Serbia extradites Kurdish activist to Turkey despite UN warning

A Serbian police officer guards in Belgrade, Serbia, in this Dec. 13, 2017 photo. (AP)
Updated 27 December 2017

Serbia extradites Kurdish activist to Turkey despite UN warning

BELGRADE: Serbia has extradited to Turkey a Kurdish political activist who had been seeking asylum, a police official said on Tuesday, defying a recommendation by the UN’s Committee against Torture.
Cevdet Ayaz requested asylum in Serbia earlier this year after fleeing Turkey, where he had been sentenced to 15 years in prison over alleged activities against the constitution, the Belgrade-based N1 TV quoted his lawyer Ana Trkulja as saying.
It also quoted her as saying that Ayaz had been extradited to Turkey on Monday and that his brother had been asked to contact a police station in Istanbul where he was being held.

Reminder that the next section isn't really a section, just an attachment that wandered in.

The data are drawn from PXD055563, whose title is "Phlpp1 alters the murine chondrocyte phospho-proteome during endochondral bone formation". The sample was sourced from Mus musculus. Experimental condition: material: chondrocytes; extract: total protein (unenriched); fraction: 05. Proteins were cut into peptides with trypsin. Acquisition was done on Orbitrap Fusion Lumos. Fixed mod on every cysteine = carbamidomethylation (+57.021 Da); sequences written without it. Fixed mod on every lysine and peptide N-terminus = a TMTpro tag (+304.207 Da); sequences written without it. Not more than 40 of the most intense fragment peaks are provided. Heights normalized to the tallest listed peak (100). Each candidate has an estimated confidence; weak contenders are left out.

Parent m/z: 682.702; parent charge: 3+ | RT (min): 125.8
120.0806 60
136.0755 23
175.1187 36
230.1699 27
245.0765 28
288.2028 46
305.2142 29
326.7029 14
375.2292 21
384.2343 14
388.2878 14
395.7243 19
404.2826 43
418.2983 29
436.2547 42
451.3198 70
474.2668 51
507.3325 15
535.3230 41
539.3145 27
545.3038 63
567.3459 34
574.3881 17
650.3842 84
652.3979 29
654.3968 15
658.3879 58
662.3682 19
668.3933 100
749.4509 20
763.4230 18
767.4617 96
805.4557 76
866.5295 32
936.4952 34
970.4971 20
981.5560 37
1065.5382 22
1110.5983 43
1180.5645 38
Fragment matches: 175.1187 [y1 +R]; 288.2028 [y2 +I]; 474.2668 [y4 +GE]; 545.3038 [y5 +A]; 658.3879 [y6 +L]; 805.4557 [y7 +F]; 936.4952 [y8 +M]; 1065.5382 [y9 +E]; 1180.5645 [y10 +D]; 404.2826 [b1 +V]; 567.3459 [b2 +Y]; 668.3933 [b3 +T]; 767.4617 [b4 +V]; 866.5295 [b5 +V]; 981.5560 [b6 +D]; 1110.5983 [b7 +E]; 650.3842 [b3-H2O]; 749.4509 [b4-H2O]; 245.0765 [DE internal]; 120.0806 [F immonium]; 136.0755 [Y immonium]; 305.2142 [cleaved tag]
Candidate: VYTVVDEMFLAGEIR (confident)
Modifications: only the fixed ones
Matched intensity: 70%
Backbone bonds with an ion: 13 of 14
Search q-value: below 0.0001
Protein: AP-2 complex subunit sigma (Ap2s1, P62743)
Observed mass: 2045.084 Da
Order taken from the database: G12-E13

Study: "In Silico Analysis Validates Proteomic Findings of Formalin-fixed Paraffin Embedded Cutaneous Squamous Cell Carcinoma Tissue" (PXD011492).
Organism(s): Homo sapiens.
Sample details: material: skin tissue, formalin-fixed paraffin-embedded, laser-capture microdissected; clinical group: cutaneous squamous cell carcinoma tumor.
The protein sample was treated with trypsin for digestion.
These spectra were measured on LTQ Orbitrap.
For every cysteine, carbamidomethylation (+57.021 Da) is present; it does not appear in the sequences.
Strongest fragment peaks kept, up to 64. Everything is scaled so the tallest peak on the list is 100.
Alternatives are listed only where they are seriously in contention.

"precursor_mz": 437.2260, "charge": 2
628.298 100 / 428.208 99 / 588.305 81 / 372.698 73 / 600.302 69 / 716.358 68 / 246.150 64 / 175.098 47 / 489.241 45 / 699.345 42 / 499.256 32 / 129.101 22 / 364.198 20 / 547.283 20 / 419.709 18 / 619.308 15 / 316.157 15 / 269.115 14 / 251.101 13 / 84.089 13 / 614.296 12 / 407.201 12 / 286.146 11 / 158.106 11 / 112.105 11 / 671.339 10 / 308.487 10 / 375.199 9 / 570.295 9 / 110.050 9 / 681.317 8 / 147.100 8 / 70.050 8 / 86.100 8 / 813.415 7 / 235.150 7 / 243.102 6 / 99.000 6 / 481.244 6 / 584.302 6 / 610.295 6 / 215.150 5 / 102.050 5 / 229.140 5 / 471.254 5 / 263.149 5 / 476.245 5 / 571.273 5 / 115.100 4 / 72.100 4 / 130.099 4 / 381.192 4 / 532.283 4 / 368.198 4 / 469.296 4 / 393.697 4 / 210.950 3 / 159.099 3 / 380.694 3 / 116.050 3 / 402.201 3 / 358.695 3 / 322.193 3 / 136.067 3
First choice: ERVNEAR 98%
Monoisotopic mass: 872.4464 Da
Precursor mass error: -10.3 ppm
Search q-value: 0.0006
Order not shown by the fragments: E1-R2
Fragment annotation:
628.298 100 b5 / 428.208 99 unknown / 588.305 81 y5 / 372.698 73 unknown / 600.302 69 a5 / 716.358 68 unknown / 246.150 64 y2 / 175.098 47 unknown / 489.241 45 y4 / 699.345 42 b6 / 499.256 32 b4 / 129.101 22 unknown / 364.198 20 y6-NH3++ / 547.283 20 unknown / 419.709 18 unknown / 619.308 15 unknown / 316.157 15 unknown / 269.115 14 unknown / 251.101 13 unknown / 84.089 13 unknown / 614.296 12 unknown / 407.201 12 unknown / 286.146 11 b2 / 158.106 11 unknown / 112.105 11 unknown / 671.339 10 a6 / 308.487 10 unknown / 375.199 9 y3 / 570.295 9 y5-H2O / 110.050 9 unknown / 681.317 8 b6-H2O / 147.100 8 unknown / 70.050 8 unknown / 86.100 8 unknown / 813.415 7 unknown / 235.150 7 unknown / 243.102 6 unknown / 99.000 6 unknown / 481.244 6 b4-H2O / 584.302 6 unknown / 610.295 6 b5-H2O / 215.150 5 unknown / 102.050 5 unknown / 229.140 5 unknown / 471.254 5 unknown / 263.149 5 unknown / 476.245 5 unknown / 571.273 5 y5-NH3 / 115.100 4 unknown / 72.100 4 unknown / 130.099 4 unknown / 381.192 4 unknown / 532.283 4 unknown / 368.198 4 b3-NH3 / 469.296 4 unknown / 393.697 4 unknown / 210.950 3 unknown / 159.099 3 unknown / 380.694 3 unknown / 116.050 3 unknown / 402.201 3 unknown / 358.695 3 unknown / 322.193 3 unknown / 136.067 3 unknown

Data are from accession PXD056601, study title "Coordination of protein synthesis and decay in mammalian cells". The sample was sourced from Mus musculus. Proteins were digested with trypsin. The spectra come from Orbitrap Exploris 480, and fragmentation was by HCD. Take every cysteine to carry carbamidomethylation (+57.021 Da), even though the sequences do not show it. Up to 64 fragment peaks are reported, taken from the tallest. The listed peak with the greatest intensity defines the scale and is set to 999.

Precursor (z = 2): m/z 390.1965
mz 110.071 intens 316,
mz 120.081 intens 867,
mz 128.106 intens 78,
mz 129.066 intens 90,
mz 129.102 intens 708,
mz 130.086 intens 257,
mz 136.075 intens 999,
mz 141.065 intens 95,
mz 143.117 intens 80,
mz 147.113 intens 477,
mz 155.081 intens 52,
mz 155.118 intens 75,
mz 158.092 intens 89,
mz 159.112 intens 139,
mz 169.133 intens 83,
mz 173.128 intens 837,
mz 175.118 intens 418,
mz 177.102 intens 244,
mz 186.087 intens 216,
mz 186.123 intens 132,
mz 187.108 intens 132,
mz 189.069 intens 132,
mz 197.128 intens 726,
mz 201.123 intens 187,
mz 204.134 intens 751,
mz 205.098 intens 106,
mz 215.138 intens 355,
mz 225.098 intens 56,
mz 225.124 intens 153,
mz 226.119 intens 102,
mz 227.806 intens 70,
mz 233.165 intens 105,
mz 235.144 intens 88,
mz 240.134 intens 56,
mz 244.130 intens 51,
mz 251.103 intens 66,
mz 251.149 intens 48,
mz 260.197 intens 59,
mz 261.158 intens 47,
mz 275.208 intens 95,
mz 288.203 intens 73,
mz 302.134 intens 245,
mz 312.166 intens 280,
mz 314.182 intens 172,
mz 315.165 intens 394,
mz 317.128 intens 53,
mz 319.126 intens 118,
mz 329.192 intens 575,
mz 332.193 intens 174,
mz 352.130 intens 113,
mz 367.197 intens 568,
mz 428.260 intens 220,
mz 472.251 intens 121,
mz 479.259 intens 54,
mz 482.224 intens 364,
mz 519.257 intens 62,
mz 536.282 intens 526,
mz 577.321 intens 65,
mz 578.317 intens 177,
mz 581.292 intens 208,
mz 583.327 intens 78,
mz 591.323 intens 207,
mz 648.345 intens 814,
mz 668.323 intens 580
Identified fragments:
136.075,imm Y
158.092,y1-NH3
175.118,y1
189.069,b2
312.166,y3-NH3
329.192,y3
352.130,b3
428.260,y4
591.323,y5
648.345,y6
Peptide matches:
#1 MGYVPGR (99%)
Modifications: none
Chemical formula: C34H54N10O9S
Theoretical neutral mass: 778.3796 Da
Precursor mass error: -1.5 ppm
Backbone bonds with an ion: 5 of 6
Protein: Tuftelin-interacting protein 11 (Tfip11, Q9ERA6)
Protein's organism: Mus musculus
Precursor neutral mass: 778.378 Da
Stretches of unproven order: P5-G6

The UN Committee against Torture (UNCAT) issued a recommendation on Dec. 18 urging Belgrade to refrain from extraditing Ayaz.
The Serbian police official, speaking on condition of anonymity, said Serbian courts had ruled that all preconditions for the extradition had been met and that Justice Minister Nela Kuburovic had acted accordingly.
“The motion by the UN came after that (decision) ... The police only performed the extradition procedure,” the official said.
Officials at Serbia’s Justice Ministry, which approved Ayaz’s extradition, were not immediately available for comment on the case.
On Monday UNCAT Chairman Jens Modvig warned Serbia, a candidate for EU membership, to adhere to its international obligations.
“Serbia is in the process of extraditing Mr. Ayaz to Turkey ... Serbia, please be aware of your UNCAT obligations,” Modvig wrote on his Twitter account.
Rights groups accuse Turkish President Recep Tayyip Erdogan of using a state of emergency declared after the 2016 coup attempt to quash decades-long Kurdish dissent and political opposition.
Turkey, which is also a candidate for EU membership, denies using torture.
Serbia, the legal successor to the now-defunct Yugoslavia, has ratified the UN convention against torture, which came into force in 1987.
Serbia’s President Aleksandar Vucic has sought to boost trade ties with Turkey, and Erdogan visited Belgrade in October.


US officials: Iran sent emails intimidating American voters